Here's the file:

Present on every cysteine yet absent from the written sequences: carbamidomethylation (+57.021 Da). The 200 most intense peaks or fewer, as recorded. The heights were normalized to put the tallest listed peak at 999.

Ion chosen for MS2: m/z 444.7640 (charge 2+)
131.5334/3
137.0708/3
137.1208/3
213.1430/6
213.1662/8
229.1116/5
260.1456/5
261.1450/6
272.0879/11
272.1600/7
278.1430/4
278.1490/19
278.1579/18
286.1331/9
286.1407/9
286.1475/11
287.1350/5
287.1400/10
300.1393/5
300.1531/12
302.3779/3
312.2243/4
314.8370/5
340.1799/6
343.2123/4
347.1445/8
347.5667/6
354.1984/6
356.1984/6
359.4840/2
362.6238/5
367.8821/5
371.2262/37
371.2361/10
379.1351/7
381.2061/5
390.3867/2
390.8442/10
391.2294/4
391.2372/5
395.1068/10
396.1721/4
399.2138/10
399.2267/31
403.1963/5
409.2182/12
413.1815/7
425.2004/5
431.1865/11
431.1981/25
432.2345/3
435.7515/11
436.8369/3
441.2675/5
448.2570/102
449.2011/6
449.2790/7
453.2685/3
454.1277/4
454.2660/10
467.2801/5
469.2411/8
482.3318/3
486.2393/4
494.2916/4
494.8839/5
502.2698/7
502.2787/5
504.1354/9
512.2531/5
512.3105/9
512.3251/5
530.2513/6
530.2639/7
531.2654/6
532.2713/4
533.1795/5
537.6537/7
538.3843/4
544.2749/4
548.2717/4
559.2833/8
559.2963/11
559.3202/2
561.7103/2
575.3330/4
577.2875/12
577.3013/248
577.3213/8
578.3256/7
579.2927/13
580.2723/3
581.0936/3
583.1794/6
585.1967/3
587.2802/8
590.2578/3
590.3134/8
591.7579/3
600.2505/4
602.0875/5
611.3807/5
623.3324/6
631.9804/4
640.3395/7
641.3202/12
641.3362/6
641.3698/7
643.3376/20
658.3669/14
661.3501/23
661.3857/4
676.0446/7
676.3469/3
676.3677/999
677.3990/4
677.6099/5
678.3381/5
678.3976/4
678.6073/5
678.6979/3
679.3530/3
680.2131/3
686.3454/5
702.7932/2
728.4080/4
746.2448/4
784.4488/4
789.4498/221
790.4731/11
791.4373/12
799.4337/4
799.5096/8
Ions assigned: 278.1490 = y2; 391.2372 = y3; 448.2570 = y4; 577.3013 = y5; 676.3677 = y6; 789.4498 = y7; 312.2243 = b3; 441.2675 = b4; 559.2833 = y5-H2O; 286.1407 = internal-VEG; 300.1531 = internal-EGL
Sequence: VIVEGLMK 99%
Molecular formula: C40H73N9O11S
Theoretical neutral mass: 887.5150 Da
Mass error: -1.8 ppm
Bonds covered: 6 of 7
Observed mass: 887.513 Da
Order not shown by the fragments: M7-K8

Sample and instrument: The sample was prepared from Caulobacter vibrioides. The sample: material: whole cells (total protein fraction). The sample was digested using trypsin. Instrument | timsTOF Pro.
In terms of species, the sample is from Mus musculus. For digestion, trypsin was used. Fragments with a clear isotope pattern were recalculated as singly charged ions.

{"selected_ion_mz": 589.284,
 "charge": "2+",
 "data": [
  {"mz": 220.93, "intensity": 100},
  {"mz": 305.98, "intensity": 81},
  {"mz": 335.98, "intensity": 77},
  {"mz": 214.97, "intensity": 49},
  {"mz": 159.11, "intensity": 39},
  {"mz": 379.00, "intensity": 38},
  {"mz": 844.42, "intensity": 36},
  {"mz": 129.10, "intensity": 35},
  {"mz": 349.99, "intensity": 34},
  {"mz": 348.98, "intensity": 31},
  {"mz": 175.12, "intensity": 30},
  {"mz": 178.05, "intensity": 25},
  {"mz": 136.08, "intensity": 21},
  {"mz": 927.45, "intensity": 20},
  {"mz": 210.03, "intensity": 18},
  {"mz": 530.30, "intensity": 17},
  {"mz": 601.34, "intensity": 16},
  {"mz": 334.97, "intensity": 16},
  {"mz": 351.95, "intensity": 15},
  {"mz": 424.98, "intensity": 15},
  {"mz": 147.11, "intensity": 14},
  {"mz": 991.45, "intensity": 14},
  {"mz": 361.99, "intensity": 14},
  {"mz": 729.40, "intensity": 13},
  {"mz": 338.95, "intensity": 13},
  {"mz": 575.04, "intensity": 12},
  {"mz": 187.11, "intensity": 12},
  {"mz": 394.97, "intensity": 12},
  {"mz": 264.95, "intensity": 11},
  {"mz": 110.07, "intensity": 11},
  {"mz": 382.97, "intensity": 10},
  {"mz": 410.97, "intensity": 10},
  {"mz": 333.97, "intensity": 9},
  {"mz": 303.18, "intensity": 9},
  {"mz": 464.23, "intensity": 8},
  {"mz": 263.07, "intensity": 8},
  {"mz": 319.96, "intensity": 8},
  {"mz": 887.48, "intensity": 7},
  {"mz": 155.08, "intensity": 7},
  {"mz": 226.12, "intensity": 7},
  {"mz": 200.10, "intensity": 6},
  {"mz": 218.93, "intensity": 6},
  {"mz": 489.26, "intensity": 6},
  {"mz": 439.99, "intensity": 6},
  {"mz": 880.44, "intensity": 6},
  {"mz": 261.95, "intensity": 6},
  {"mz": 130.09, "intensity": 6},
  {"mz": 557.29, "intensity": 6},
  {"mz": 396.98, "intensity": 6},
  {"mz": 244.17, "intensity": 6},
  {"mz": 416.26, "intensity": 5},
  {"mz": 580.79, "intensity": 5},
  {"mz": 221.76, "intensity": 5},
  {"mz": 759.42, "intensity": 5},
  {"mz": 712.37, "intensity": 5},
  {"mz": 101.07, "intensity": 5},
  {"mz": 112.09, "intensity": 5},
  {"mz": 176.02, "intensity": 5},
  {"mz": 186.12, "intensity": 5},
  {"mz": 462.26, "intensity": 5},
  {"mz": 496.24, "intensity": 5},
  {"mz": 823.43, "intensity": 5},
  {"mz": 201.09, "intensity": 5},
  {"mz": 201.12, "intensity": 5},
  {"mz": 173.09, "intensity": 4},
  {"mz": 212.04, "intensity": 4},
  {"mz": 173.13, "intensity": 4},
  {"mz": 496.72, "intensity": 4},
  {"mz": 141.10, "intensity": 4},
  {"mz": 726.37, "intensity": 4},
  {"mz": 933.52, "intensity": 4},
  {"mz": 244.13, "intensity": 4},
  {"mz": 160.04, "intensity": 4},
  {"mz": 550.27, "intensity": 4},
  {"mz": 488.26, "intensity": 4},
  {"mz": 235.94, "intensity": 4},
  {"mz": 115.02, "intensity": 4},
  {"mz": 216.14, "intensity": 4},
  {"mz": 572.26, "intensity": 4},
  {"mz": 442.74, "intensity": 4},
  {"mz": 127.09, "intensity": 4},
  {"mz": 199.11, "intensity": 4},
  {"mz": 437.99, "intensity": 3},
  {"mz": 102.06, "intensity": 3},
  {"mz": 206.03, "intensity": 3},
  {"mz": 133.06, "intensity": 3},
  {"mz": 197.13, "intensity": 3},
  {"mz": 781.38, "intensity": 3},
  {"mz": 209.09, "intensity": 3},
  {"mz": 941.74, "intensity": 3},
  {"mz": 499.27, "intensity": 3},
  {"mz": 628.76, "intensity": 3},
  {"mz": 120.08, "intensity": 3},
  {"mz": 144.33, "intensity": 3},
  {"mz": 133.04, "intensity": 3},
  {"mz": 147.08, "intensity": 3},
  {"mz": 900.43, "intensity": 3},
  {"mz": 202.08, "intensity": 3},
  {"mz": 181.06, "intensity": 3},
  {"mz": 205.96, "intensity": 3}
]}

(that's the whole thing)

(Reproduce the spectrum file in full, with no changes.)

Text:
Present on every cysteine yet absent from the written sequences: carbamidomethylation (+57.021 Da). The 200 most intense peaks or fewer, as recorded. The heights were normalized to put the tallest listed peak at 999.

Ion chosen for MS2: m/z 444.7640 (charge 2+)
131.5334/3
137.0708/3
137.1208/3
213.1430/6
213.1662/8
229.1116/5
260.1456/5
261.1450/6
272.0879/11
272.1600/7
278.1430/4
278.1490/19
278.1579/18
286.1331/9
286.1407/9
286.1475/11
287.1350/5
287.1400/10
300.1393/5
300.1531/12
302.3779/3
312.2243/4
314.8370/5
340.1799/6
343.2123/4
347.1445/8
347.5667/6
354.1984/6
356.1984/6
359.4840/2
362.6238/5
367.8821/5
371.2262/37
371.2361/10
379.1351/7
381.2061/5
390.3867/2
390.8442/10
391.2294/4
391.2372/5
395.1068/10
396.1721/4
399.2138/10
399.2267/31
403.1963/5
409.2182/12
413.1815/7
425.2004/5
431.1865/11
431.1981/25
432.2345/3
435.7515/11
436.8369/3
441.2675/5
448.2570/102
449.2011/6
449.2790/7
453.2685/3
454.1277/4
454.2660/10
467.2801/5
469.2411/8
482.3318/3
486.2393/4
494.2916/4
494.8839/5
502.2698/7
502.2787/5
504.1354/9
512.2531/5
512.3105/9
512.3251/5
530.2513/6
530.2639/7
531.2654/6
532.2713/4
533.1795/5
537.6537/7
538.3843/4
544.2749/4
548.2717/4
559.2833/8
559.2963/11
559.3202/2
561.7103/2
575.3330/4
577.2875/12
577.3013/248
577.3213/8
578.3256/7
579.2927/13
580.2723/3
581.0936/3
583.1794/6
585.1967/3
587.2802/8
590.2578/3
590.3134/8
591.7579/3
600.2505/4
602.0875/5
611.3807/5
623.3324/6
631.9804/4
640.3395/7
641.3202/12
641.3362/6
641.3698/7
643.3376/20
658.3669/14
661.3501/23
661.3857/4
676.0446/7
676.3469/3
676.3677/999
677.3990/4
677.6099/5
678.3381/5
678.3976/4
678.6073/5
678.6979/3
679.3530/3
680.2131/3
686.3454/5
702.7932/2
728.4080/4
746.2448/4
784.4488/4
789.4498/221
790.4731/11
791.4373/12
799.4337/4
799.5096/8
Ions assigned: 278.1490 = y2; 391.2372 = y3; 448.2570 = y4; 577.3013 = y5; 676.3677 = y6; 789.4498 = y7; 312.2243 = b3; 441.2675 = b4; 559.2833 = y5-H2O; 286.1407 = internal-VEG; 300.1531 = internal-EGL
Sequence: VIVEGLMK 99%
Molecular formula: C40H73N9O11S
Theoretical neutral mass: 887.5150 Da
Mass error: -1.8 ppm
Bonds covered: 6 of 7
Observed mass: 887.513 Da
Order not shown by the fragments: M7-K8

Sample and instrument: The sample was prepared from Caulobacter vibrioides. The sample: material: whole cells (total protein fraction). The sample was digested using trypsin. Instrument | timsTOF Pro.
In terms of species, the sample is from Mus musculus. For digestion, trypsin was used. Fragments with a clear isotope pattern were recalculated as singly charged ions.

{"selected_ion_mz": 589.284,
 "charge": "2+",
 "data": [
  {"mz": 220.93, "intensity": 100},
  {"mz": 305.98, "intensity": 81},
  {"mz": 335.98, "intensity": 77},
  {"mz": 214.97, "intensity": 49},
  {"mz": 159.11, "intensity": 39},
  {"mz": 379.00, "intensity": 38},
  {"mz": 844.42, "intensity": 36},
  {"mz": 129.10, "intensity": 35},
  {"mz": 349.99, "intensity": 34},
  {"mz": 348.98, "intensity": 31},
  {"mz": 175.12, "intensity": 30},
  {"mz": 178.05, "intensity": 25},
  {"mz": 136.08, "intensity": 21},
  {"mz": 927.45, "intensity": 20},
  {"mz": 210.03, "intensity": 18},
  {"mz": 530.30, "intensity": 17},
  {"mz": 601.34, "intensity": 16},
  {"mz": 334.97, "intensity": 16},
  {"mz": 351.95, "intensity": 15},
  {"mz": 424.98, "intensity": 15},
  {"mz": 147.11, "intensity": 14},
  {"mz": 991.45, "intensity": 14},
  {"mz": 361.99, "intensity": 14},
  {"mz": 729.40, "intensity": 13},
  {"mz": 338.95, "intensity": 13},
  {"mz": 575.04, "intensity": 12},
  {"mz": 187.11, "intensity": 12},
  {"mz": 394.97, "intensity": 12},
  {"mz": 264.95, "intensity": 11},
  {"mz": 110.07, "intensity": 11},
  {"mz": 382.97, "intensity": 10},
  {"mz": 410.97, "intensity": 10},
  {"mz": 333.97, "intensity": 9},
  {"mz": 303.18, "intensity": 9},
  {"mz": 464.23, "intensity": 8},
  {"mz": 263.07, "intensity": 8},
  {"mz": 319.96, "intensity": 8},
  {"mz": 887.48, "intensity": 7},
  {"mz": 155.08, "intensity": 7},
  {"mz": 226.12, "intensity": 7},
  {"mz": 200.10, "intensity": 6},
  {"mz": 218.93, "intensity": 6},
  {"mz": 489.26, "intensity": 6},
  {"mz": 439.99, "intensity": 6},
  {"mz": 880.44, "intensity": 6},
  {"mz": 261.95, "intensity": 6},
  {"mz": 130.09, "intensity": 6},
  {"mz": 557.29, "intensity": 6},
  {"mz": 396.98, "intensity": 6},
  {"mz": 244.17, "intensity": 6},
  {"mz": 416.26, "intensity": 5},
  {"mz": 580.79, "intensity": 5},
  {"mz": 221.76, "intensity": 5},
  {"mz": 759.42, "intensity": 5},
  {"mz": 712.37, "intensity": 5},
  {"mz": 101.07, "intensity": 5},
  {"mz": 112.09, "intensity": 5},
  {"mz": 176.02, "intensity": 5},
  {"mz": 186.12, "intensity": 5},
  {"mz": 462.26, "intensity": 5},
  {"mz": 496.24, "intensity": 5},
  {"mz": 823.43, "intensity": 5},
  {"mz": 201.09, "intensity": 5},
  {"mz": 201.12, "intensity": 5},
  {"mz": 173.09, "intensity": 4},
  {"mz": 212.04, "intensity": 4},
  {"mz": 173.13, "intensity": 4},
  {"mz": 496.72, "intensity": 4},
  {"mz": 141.10, "intensity": 4},
  {"mz": 726.37, "intensity": 4},
  {"mz": 933.52, "intensity": 4},
  {"mz": 244.13, "intensity": 4},
  {"mz": 160.04, "intensity": 4},
  {"mz": 550.27, "intensity": 4},
  {"mz": 488.26, "intensity": 4},
  {"mz": 235.94, "intensity": 4},
  {"mz": 115.02, "intensity": 4},
  {"mz": 216.14, "intensity": 4},
  {"mz": 572.26, "intensity": 4},
  {"mz": 442.74, "intensity": 4},
  {"mz": 127.09, "intensity": 4},
  {"mz": 199.11, "intensity": 4},
  {"mz": 437.99, "intensity": 3},
  {"mz": 102.06, "intensity": 3},
  {"mz": 206.03, "intensity": 3},
  {"mz": 133.06, "intensity": 3},
  {"mz": 197.13, "intensity": 3},
  {"mz": 781.38, "intensity": 3},
  {"mz": 209.09, "intensity": 3},
  {"mz": 941.74, "intensity": 3},
  {"mz": 499.27, "intensity": 3},
  {"mz": 628.76, "intensity": 3},
  {"mz": 120.08, "intensity": 3},
  {"mz": 144.33, "intensity": 3},
  {"mz": 133.04, "intensity": 3},
  {"mz": 147.08, "intensity": 3},
  {"mz": 900.43, "intensity": 3},
  {"mz": 202.08, "intensity": 3},
  {"mz": 181.06, "intensity": 3},
  {"mz": 205.96, "intensity": 3}
]}